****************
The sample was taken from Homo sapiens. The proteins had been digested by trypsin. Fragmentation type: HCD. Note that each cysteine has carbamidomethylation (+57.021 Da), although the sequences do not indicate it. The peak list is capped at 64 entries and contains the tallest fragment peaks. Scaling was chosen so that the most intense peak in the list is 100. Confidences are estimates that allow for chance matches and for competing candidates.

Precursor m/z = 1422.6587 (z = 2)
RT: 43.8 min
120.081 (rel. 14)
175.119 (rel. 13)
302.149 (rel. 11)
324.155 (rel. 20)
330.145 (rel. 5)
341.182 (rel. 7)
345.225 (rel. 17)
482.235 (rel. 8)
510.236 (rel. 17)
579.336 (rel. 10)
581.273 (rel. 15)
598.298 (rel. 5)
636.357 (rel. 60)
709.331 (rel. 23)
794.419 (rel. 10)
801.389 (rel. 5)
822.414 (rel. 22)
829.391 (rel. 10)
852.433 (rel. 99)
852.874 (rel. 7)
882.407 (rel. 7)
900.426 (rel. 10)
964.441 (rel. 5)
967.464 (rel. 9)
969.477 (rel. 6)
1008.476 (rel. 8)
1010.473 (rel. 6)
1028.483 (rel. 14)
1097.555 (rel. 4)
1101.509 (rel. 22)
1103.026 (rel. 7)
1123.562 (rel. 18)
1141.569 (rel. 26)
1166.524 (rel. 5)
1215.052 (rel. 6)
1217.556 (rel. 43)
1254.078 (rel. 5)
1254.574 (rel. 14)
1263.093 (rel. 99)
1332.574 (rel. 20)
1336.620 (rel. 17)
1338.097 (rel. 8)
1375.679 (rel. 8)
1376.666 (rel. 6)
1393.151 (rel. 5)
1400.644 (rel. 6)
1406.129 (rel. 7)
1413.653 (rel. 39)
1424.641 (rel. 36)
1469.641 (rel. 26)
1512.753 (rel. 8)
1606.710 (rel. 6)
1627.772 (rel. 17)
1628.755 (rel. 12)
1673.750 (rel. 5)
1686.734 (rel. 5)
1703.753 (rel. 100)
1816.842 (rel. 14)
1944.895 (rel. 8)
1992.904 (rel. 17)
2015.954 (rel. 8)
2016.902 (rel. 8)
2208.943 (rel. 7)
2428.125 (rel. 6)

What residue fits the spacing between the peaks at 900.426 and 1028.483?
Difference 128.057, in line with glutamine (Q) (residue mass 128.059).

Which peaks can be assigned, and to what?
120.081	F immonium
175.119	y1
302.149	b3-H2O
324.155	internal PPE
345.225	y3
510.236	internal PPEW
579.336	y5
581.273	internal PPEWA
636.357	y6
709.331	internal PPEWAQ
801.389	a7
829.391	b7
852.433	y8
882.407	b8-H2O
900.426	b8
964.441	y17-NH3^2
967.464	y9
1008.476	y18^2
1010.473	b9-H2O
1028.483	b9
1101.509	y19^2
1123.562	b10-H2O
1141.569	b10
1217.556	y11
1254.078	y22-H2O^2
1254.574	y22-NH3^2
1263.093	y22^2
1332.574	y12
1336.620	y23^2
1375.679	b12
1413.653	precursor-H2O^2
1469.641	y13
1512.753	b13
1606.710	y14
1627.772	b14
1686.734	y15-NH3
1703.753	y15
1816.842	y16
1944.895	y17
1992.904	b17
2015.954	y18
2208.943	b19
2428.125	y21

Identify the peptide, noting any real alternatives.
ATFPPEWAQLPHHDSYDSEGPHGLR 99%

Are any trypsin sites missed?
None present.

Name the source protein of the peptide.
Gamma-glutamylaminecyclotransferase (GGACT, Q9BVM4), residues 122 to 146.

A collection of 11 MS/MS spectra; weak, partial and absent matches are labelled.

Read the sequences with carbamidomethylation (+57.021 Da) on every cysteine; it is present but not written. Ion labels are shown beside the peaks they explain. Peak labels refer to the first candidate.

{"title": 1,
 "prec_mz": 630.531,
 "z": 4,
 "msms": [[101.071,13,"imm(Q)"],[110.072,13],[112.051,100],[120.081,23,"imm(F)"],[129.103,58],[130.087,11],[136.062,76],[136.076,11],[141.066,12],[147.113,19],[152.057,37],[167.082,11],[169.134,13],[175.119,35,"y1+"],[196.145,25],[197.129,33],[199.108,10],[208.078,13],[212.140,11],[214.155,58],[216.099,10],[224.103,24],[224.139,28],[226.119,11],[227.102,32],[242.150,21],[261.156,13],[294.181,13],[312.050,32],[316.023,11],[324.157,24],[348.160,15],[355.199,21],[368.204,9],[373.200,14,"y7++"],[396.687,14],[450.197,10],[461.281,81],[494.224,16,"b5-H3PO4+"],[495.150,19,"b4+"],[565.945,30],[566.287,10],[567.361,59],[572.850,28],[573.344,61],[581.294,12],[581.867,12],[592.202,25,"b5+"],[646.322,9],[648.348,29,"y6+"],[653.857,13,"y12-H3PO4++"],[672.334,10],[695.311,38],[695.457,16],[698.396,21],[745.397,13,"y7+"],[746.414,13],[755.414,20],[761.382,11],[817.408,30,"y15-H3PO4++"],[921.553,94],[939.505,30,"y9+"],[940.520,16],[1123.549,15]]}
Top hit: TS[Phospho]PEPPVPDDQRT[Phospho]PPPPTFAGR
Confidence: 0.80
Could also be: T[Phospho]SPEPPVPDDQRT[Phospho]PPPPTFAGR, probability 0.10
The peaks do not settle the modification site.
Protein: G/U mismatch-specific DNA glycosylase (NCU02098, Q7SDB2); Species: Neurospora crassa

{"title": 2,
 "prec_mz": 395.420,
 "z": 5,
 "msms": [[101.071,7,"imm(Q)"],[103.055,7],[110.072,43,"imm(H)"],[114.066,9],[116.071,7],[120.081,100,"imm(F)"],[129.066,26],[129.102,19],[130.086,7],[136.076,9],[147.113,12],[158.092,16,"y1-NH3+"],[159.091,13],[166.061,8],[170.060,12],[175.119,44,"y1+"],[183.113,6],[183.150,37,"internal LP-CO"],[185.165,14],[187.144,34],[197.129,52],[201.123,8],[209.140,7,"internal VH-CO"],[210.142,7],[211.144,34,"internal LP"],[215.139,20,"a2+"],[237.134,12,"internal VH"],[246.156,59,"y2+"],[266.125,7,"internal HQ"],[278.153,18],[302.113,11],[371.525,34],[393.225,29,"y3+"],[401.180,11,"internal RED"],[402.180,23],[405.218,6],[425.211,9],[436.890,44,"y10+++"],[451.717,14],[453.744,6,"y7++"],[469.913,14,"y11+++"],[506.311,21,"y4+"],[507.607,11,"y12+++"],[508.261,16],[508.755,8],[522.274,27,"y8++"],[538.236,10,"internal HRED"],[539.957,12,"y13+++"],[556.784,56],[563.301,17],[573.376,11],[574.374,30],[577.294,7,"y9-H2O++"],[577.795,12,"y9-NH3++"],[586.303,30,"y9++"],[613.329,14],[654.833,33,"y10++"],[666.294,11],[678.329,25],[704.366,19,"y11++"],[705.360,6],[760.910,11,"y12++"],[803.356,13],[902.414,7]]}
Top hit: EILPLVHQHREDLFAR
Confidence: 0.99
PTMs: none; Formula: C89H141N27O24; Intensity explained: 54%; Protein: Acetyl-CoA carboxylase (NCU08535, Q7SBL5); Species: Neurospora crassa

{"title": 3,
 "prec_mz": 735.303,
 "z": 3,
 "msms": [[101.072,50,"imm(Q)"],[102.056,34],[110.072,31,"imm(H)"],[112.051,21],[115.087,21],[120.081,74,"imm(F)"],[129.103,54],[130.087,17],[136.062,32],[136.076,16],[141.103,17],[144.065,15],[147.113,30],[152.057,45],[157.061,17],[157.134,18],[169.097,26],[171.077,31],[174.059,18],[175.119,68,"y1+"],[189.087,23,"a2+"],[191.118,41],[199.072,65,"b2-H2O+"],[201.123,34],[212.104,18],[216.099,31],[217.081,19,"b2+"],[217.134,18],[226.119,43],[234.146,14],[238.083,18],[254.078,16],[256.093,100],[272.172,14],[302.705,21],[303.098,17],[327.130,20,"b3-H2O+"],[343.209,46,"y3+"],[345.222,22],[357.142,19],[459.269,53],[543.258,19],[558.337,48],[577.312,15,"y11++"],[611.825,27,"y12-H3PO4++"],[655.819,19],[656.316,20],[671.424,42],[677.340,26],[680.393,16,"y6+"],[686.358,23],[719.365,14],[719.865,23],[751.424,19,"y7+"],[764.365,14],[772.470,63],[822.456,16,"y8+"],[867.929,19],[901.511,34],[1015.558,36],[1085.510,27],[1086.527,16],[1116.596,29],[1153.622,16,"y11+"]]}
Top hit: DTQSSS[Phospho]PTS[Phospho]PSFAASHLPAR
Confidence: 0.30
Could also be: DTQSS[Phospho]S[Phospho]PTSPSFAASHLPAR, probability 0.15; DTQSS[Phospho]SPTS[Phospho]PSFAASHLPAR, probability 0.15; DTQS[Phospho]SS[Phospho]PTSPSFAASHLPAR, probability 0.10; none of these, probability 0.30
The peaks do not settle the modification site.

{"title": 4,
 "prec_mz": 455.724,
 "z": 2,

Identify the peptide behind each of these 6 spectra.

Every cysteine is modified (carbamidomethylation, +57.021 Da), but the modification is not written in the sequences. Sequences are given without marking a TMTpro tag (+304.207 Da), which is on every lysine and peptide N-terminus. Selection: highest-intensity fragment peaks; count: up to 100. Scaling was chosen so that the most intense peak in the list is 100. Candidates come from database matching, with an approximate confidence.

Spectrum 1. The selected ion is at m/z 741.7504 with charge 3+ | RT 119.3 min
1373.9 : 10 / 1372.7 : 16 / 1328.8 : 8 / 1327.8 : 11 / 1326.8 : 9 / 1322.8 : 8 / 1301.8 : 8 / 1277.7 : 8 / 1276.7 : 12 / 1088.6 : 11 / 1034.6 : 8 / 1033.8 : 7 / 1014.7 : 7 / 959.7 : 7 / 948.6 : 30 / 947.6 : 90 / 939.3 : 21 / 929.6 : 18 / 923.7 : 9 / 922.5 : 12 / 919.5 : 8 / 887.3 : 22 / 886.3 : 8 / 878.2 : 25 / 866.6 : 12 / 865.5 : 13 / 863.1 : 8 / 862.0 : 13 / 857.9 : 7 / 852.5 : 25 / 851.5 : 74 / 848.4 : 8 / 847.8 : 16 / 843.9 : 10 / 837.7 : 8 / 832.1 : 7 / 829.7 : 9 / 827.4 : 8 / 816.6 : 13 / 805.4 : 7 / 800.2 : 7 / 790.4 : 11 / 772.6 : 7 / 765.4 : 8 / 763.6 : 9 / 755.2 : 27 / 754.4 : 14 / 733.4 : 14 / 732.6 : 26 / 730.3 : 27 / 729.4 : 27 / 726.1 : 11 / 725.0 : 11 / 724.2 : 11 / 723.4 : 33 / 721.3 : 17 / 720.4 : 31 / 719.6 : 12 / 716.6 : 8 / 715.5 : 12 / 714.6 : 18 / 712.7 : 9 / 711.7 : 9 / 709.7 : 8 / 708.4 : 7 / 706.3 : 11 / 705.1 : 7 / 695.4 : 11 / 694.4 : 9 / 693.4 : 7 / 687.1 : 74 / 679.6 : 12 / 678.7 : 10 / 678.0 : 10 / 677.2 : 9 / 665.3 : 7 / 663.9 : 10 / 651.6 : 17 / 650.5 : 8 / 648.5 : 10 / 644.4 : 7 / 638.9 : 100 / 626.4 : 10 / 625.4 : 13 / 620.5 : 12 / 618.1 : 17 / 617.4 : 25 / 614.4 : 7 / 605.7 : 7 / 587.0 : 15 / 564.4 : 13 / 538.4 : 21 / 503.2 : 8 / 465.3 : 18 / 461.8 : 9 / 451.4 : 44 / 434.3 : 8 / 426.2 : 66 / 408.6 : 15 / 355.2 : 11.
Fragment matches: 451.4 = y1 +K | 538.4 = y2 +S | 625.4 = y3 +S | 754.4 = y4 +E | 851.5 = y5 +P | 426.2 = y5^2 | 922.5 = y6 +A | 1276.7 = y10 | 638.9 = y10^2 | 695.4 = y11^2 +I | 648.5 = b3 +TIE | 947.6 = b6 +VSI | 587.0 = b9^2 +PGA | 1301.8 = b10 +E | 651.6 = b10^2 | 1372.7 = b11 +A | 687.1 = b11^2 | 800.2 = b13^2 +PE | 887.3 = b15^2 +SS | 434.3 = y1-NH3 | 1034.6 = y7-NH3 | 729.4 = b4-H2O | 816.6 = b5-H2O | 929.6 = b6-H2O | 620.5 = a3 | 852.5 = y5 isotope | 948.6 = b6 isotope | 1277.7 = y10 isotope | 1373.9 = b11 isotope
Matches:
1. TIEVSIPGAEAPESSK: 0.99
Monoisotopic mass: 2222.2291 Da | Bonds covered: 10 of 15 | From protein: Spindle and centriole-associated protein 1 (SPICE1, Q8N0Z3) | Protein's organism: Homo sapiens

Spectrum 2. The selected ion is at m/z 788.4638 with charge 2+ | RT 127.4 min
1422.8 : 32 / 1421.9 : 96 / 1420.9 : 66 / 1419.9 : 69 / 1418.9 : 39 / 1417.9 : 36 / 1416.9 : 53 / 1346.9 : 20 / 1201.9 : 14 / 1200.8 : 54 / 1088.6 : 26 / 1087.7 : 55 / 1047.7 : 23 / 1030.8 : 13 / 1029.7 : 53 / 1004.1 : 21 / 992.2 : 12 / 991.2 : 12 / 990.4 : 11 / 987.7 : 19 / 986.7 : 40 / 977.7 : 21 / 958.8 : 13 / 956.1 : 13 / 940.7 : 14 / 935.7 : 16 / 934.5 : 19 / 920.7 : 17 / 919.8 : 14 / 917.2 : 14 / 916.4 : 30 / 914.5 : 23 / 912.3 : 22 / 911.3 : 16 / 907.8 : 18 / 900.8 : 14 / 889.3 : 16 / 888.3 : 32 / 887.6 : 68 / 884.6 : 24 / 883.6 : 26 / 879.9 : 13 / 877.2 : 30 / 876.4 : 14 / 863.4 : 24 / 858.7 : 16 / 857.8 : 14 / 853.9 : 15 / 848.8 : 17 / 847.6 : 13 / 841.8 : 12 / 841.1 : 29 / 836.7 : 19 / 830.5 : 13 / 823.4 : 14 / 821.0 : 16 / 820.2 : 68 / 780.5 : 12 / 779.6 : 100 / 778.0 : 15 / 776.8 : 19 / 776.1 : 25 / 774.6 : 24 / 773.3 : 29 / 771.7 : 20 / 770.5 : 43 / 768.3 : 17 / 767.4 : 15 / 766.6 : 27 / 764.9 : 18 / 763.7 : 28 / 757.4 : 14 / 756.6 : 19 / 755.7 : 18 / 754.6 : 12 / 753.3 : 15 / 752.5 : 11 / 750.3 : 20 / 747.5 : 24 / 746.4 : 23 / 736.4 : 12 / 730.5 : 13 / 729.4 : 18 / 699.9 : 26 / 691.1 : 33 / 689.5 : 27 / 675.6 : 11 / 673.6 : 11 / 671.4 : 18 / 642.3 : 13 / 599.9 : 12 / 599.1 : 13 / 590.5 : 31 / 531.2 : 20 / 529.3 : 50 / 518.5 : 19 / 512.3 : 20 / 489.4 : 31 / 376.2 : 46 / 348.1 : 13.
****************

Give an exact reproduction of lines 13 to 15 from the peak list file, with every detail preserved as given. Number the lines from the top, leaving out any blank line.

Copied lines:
579.336 (rel. 10)
581.273 (rel. 15)
598.298 (rel. 5)